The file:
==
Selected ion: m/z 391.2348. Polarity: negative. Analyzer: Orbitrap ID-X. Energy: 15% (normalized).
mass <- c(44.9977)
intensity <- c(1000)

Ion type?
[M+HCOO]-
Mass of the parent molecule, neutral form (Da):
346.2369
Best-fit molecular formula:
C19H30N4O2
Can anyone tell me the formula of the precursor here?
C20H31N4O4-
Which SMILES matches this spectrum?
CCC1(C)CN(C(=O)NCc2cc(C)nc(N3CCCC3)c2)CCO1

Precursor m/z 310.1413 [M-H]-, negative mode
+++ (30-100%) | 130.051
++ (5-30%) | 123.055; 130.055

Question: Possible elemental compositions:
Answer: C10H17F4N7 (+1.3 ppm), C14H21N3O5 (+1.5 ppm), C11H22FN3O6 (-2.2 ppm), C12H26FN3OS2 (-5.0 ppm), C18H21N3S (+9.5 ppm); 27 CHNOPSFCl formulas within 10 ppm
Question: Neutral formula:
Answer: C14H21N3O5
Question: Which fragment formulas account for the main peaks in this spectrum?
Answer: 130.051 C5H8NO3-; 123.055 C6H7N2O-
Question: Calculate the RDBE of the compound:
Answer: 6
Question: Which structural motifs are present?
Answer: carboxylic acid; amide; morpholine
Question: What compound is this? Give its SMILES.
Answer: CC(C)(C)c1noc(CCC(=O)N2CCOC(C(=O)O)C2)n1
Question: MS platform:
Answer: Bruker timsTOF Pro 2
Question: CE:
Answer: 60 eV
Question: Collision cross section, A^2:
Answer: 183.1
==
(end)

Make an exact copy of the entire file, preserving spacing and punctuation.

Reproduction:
Selected ion: m/z 391.2348. Polarity: negative. Analyzer: Orbitrap ID-X. Energy: 15% (normalized).
mass <- c(44.9977)
intensity <- c(1000)

Ion type?
[M+HCOO]-
Mass of the parent molecule, neutral form (Da):
346.2369
Best-fit molecular formula:
C19H30N4O2
Can anyone tell me the formula of the precursor here?
C20H31N4O4-
Which SMILES matches this spectrum?
CCC1(C)CN(C(=O)NCc2cc(C)nc(N3CCCC3)c2)CCO1

Precursor m/z 310.1413 [M-H]-, negative mode
+++ (30-100%) | 130.051
++ (5-30%) | 123.055; 130.055

Question: Possible elemental compositions:
Answer: C10H17F4N7 (+1.3 ppm), C14H21N3O5 (+1.5 ppm), C11H22FN3O6 (-2.2 ppm), C12H26FN3OS2 (-5.0 ppm), C18H21N3S (+9.5 ppm); 27 CHNOPSFCl formulas within 10 ppm
Question: Neutral formula:
Answer: C14H21N3O5
Question: Which fragment formulas account for the main peaks in this spectrum?
Answer: 130.051 C5H8NO3-; 123.055 C6H7N2O-
Question: Calculate the RDBE of the compound:
Answer: 6
Question: Which structural motifs are present?
Answer: carboxylic acid; amide; morpholine
Question: What compound is this? Give its SMILES.
Answer: CC(C)(C)c1noc(CCC(=O)N2CCOC(C(=O)O)C2)n1
Question: MS platform:
Answer: Bruker timsTOF Pro 2
Question: CE:
Answer: 60 eV
Question: Collision cross section, A^2:
Answer: 183.1